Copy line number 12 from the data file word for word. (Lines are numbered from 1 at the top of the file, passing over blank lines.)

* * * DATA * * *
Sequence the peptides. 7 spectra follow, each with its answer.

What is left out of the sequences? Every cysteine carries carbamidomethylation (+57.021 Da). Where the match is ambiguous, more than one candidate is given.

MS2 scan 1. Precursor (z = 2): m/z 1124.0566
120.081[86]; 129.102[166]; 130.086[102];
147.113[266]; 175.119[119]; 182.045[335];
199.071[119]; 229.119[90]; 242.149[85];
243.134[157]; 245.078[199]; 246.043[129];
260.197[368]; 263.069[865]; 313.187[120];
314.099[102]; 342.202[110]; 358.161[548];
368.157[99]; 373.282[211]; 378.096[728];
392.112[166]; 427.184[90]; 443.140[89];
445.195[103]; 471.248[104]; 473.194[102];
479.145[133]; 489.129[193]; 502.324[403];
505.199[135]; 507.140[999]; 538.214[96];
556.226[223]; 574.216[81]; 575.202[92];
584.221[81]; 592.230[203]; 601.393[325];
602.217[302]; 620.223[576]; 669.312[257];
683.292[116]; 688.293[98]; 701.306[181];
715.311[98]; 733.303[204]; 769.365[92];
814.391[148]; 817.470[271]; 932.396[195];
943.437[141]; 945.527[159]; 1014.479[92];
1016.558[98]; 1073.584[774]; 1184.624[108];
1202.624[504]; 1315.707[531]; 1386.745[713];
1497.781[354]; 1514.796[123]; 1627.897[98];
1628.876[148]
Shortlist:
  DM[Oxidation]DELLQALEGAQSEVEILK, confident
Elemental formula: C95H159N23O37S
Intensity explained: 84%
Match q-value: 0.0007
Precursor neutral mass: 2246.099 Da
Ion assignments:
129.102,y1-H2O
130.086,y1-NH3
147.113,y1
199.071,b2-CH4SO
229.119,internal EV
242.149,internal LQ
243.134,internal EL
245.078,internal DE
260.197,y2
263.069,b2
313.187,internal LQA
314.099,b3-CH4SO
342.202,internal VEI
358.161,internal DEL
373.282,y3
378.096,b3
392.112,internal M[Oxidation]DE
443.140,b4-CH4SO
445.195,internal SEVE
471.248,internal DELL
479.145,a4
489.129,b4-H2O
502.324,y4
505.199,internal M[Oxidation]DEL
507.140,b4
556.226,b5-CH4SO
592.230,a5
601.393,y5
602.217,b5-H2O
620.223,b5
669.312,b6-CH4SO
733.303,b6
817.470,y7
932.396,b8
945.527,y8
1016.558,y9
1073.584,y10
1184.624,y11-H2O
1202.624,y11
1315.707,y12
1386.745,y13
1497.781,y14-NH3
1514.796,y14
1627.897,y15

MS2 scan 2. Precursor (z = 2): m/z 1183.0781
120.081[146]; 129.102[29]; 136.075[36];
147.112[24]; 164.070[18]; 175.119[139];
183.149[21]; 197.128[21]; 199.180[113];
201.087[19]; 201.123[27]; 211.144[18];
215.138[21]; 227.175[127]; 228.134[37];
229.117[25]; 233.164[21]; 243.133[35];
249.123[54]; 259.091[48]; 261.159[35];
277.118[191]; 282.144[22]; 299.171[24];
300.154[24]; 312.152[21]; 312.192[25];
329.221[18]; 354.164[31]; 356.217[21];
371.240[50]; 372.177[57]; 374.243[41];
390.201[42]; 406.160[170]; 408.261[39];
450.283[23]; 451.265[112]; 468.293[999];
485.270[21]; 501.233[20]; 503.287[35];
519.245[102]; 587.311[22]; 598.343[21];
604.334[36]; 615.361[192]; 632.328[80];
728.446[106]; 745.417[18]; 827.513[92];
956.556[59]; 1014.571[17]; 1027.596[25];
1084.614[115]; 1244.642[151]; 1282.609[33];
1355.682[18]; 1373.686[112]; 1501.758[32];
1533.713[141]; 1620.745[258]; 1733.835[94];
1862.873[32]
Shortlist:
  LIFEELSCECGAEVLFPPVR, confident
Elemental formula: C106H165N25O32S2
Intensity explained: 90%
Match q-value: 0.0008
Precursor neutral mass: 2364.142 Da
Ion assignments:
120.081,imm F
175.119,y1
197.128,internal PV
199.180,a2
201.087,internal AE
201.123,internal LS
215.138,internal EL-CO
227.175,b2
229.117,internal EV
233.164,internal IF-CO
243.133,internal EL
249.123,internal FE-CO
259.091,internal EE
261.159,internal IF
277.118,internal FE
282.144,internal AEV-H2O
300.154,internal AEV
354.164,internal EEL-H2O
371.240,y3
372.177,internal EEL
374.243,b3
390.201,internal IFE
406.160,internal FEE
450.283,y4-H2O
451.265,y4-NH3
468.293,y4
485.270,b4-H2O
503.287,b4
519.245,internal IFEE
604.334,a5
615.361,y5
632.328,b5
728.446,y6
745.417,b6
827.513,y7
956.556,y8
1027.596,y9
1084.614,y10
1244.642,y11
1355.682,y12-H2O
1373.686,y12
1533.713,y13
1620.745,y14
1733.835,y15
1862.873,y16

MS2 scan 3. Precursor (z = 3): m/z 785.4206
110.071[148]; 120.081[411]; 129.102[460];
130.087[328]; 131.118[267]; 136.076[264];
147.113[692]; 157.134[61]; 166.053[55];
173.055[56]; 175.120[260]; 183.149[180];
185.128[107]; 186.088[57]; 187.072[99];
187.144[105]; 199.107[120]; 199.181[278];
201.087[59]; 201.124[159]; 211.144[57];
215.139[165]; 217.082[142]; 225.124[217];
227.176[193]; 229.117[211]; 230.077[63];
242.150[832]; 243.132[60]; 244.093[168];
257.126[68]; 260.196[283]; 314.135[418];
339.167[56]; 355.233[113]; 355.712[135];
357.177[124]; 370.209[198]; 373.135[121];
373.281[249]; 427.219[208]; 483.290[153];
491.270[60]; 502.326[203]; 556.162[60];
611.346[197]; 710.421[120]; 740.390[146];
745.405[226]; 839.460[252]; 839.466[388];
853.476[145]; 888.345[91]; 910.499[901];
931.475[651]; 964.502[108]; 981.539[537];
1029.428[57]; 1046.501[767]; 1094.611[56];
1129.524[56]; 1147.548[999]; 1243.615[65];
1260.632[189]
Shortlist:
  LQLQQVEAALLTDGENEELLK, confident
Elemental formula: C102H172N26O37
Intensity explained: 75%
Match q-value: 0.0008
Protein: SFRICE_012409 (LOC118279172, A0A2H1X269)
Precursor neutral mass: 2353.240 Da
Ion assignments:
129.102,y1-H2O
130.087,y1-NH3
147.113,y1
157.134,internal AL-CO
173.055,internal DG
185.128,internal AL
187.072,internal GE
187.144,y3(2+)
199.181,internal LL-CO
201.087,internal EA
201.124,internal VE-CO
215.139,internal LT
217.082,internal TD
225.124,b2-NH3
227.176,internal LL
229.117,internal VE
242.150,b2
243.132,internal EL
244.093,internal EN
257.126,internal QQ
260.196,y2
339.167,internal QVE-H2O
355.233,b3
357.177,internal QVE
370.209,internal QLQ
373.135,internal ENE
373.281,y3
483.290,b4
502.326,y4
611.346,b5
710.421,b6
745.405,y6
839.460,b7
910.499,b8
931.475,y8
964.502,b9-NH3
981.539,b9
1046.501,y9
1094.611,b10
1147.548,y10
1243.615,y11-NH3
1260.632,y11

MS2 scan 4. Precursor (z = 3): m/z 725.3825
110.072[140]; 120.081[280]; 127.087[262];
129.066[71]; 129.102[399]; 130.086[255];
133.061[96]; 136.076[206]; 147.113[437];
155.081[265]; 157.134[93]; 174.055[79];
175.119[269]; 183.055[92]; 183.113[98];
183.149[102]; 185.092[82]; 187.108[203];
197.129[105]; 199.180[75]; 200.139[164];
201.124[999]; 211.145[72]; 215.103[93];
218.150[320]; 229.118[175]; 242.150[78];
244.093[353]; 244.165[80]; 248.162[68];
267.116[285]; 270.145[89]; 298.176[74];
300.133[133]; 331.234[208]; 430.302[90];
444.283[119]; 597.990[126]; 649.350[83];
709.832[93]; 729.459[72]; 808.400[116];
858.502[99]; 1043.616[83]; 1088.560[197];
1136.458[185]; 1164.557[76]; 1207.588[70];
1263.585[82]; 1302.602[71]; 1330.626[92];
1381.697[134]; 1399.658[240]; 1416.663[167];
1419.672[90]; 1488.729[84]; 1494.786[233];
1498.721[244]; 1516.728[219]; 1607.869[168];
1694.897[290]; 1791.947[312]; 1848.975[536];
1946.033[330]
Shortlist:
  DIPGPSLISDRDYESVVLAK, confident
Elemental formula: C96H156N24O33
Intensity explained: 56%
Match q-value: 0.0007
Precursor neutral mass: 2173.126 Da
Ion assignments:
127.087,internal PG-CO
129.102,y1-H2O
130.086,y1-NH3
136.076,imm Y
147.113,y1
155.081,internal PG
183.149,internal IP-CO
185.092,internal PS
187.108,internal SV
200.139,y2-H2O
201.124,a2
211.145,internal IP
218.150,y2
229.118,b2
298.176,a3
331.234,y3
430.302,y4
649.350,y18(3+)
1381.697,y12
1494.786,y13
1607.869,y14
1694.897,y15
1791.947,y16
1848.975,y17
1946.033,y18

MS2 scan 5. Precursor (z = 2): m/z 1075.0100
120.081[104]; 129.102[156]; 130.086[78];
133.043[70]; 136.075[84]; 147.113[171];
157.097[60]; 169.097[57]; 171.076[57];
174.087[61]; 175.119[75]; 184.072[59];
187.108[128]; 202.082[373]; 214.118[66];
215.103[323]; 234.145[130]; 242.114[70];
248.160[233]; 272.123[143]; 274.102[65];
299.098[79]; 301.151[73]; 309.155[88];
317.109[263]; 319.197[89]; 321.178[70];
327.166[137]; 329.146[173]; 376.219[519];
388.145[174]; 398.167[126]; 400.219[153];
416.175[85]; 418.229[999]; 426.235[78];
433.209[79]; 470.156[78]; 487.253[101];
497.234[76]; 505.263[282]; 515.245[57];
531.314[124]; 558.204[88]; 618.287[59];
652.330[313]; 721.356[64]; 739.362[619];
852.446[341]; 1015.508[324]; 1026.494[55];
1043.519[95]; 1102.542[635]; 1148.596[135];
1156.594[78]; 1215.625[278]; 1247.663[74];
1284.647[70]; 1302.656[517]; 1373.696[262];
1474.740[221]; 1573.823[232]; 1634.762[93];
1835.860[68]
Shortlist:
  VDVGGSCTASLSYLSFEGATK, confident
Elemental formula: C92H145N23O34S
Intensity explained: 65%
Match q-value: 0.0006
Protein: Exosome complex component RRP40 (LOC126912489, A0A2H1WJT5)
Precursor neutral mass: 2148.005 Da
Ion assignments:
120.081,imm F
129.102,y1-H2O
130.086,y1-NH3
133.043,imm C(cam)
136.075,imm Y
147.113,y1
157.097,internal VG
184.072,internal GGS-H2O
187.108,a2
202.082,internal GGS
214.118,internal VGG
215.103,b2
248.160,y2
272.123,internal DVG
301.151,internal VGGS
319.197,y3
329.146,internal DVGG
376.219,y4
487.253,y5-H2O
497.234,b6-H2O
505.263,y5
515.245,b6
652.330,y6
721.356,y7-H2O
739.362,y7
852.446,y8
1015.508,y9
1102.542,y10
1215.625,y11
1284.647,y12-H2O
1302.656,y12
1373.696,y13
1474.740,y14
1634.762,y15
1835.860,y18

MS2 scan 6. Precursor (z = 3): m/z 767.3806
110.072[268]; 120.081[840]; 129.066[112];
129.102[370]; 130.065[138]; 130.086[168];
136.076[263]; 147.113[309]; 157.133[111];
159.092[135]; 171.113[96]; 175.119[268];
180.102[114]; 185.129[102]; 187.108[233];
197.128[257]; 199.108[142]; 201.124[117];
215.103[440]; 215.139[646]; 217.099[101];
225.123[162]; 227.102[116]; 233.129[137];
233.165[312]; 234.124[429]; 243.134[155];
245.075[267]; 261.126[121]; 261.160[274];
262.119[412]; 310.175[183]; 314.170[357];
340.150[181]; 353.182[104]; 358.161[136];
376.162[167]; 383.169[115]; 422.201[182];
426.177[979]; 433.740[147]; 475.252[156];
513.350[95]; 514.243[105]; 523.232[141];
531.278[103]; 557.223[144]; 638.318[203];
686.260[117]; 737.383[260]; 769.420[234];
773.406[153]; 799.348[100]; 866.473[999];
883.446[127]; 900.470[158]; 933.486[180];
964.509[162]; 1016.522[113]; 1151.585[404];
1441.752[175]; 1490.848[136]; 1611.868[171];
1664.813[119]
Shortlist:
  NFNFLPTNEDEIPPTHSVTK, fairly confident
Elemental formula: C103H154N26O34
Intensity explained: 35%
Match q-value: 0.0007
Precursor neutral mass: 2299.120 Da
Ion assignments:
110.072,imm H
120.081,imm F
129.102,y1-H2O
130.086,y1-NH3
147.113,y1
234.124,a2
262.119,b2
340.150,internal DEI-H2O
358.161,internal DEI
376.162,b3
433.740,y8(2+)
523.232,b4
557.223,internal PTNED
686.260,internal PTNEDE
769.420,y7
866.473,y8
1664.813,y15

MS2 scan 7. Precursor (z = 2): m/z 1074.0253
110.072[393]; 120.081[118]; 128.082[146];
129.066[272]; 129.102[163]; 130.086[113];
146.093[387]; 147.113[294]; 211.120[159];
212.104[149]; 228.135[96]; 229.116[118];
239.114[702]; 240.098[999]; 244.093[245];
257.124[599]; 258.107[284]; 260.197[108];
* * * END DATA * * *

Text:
445.195[103]; 471.248[104]; 473.194[102];